Her income is low. But that’s not her whole money problem. In fact, it might not even be her most important one. When her disaster hit, Lematta was on the losing side of an even deeper problem in the United States than income inequality: wealth inequality.
Half of Americans say they’d struggle to find $400 in an emergency. There’s a familiar term for this: living paycheck to paycheck.
For people who aren’t lucky enough to be able to borrow from friends or family in a pinch, living paycheck to paycheck is the way that a transmission failure can lead to job loss, or a burst appendix can lead to eviction.
Depending on your race, you can be at even more risk. Thanks in part to generations of housing discrimination, black and Latino Americans tend to have dramatically less liquid wealth than white and Asian Americans. According to a Center for Global Policy Solutions analysis of 2011 U.S. Census figures, aside from retirement accounts, half of all black-led households have less than $25 in liquid wealth at any given time.
Source: Rebecca Tippett’s calculations from 2011 Census data.
And whatever race you happen to be, if you’ve got very little money on hand at any given time, it’s hard to deal with unexpected disasters in your life and escape a poverty trap like Lematta’s was.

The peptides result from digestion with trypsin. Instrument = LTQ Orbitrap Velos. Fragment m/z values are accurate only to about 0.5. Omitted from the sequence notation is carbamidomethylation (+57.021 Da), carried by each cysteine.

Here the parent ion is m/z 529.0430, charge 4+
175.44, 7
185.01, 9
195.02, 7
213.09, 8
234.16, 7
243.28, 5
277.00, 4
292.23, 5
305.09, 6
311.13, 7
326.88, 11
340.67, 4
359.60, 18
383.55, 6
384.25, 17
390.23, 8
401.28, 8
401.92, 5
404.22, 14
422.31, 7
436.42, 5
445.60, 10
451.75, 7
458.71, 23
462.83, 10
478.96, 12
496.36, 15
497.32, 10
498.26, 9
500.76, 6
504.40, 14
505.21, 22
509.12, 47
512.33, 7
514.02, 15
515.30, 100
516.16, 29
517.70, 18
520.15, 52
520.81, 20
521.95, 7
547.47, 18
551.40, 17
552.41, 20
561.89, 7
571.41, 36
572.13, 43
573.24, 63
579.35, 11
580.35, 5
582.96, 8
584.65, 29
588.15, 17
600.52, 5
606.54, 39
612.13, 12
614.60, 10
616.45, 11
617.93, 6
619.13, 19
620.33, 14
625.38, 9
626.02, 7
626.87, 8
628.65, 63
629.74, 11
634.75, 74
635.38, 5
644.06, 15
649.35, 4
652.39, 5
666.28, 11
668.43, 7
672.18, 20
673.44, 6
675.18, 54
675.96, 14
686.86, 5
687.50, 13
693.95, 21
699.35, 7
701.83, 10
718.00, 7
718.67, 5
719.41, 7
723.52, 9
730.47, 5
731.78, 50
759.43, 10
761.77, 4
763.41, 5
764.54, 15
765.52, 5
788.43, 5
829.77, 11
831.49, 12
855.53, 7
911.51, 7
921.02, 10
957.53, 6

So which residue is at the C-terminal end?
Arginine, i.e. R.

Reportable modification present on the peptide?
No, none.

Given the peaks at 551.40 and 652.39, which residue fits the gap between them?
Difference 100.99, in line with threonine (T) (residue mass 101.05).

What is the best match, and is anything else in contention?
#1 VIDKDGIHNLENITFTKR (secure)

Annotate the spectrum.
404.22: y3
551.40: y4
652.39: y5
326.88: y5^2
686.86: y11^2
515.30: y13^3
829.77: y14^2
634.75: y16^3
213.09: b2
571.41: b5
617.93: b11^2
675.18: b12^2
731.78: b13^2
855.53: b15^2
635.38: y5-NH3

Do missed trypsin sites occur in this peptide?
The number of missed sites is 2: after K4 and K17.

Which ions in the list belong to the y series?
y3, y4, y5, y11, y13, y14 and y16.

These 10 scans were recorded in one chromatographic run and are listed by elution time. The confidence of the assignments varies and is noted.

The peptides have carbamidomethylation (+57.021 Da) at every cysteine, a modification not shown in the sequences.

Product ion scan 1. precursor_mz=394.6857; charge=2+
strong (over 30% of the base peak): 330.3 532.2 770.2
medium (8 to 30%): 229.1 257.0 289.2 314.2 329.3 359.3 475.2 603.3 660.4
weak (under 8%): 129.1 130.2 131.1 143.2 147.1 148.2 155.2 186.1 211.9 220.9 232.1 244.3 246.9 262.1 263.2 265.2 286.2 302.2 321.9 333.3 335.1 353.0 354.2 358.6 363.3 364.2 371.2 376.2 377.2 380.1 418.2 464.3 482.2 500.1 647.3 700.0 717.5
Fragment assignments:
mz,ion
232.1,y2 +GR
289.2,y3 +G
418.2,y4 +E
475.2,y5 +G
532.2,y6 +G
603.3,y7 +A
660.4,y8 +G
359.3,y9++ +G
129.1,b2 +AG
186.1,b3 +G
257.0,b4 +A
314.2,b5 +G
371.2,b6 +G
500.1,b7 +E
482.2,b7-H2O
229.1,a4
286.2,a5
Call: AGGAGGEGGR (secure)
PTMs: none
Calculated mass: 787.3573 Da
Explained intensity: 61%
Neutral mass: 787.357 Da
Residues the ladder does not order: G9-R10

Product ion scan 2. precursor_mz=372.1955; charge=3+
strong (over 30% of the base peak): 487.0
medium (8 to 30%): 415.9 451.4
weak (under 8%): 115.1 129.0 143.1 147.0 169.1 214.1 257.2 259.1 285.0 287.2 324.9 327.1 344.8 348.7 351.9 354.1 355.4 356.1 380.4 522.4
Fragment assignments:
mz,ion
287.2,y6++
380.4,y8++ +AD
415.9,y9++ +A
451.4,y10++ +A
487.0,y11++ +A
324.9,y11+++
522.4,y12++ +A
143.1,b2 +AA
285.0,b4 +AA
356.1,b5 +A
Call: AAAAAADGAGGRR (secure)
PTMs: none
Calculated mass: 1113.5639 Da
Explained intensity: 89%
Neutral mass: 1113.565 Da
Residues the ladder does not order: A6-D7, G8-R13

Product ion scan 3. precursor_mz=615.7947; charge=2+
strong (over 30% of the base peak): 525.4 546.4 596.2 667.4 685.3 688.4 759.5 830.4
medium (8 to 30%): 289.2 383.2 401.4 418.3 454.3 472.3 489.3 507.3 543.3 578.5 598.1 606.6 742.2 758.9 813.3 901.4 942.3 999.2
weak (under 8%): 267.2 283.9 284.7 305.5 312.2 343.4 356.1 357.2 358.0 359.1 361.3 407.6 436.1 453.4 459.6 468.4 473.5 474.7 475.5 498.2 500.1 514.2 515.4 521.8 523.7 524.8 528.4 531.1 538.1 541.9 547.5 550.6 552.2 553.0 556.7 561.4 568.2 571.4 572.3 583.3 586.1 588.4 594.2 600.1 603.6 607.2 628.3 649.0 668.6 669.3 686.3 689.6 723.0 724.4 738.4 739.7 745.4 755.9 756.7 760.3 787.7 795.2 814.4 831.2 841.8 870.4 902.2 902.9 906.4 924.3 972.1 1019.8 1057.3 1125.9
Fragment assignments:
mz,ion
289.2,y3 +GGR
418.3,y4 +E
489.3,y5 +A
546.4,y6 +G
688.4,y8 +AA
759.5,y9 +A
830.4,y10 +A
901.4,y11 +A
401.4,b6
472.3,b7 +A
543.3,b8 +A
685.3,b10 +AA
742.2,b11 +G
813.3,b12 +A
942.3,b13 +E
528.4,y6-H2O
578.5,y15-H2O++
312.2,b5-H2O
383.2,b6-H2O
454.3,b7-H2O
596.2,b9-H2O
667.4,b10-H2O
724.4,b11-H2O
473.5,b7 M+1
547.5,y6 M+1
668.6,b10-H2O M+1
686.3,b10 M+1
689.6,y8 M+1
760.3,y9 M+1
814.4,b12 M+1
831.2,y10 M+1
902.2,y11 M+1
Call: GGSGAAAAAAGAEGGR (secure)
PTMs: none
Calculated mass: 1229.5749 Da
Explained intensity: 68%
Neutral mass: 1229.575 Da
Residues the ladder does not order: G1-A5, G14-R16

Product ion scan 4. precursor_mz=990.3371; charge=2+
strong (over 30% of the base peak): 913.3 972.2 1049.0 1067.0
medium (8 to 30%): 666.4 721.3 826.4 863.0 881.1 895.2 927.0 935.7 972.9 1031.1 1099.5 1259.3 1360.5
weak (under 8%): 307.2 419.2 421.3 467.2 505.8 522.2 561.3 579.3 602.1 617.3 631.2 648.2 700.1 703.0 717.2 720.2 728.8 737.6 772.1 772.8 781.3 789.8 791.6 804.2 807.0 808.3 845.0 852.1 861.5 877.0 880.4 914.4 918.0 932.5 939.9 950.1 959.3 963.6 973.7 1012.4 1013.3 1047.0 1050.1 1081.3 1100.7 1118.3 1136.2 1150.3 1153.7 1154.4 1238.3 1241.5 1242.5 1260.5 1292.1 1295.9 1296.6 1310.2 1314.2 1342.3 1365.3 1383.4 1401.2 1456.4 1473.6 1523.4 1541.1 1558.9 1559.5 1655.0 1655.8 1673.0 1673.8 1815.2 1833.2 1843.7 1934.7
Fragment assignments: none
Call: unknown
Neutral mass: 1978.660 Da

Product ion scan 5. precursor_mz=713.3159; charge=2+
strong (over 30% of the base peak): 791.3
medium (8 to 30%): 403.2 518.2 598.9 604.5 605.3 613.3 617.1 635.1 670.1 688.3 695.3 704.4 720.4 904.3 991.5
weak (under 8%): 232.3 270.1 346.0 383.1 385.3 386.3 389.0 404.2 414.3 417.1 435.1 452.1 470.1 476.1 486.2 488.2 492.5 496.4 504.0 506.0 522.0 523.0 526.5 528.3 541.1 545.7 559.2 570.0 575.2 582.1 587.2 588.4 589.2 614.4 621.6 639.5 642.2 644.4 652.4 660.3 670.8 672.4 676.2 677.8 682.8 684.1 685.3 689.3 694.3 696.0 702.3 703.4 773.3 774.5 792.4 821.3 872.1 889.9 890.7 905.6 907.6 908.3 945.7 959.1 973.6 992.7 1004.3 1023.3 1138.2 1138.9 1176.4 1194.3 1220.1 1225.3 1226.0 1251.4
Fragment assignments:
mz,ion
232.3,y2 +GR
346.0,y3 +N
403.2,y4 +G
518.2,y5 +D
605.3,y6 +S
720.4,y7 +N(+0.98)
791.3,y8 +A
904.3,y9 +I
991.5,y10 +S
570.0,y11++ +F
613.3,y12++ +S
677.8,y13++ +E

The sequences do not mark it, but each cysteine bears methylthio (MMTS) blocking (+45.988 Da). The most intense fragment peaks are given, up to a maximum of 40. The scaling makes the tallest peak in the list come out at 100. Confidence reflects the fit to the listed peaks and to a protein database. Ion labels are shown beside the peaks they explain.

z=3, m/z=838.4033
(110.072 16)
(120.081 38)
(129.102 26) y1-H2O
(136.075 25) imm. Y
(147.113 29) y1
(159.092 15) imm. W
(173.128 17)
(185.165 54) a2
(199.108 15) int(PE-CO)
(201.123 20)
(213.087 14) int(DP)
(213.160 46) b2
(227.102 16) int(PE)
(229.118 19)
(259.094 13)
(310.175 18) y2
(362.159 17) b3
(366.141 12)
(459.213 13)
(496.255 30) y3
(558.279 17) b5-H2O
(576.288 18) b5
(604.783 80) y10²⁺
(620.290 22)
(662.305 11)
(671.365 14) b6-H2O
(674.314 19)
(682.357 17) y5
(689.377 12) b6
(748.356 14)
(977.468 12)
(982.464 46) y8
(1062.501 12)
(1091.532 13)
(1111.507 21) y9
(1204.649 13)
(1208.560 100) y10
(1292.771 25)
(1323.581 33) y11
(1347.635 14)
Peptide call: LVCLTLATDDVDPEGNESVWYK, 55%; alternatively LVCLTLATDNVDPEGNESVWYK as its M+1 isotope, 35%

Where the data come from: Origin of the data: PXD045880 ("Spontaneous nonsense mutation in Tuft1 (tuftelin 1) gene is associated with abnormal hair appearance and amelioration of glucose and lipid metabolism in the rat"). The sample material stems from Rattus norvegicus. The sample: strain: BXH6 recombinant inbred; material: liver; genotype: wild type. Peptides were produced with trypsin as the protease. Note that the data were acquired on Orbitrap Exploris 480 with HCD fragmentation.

For example, a decent used bicycle might save you money or help you get or keep a job. But for many, it simply costs too much money.
Measured against centuries of inequality (racial and otherwise), the price of a bicycle might seem trivial. But in circumstances like Lematta’s — especially in those crucial weeks and months after her 2010 catastrophe, trying to thread her life back together — a decent bicycle can make a major difference.
Without enough money to fall back on, Lematta said, “once you get down, it’s really hard to get up.”
One of the most important ways bike sharing can address poverty is that it can make it a little easier for people to get back up.
A permanent cure for flat tires and worn brakes
Lematta had heard about the bike sharing workshop from her friend Heather.
Heather Morrill is a program staffer for The Giving Tree, a Portland nonprofit that connects people in buildings like Alder House Apartments with public services and things to do. She and Lematta had met when Lematta lived in the building.
Morrill had heard about the discount bike share memberhsips available to low-income Portlanders and realized that they could be a big help to many people she knew at Alder House. Among the building’s 131 single-room units, Morrill estimated, fewer than a dozen residents owned cars, but maybe 35 owned some sort of bicycle.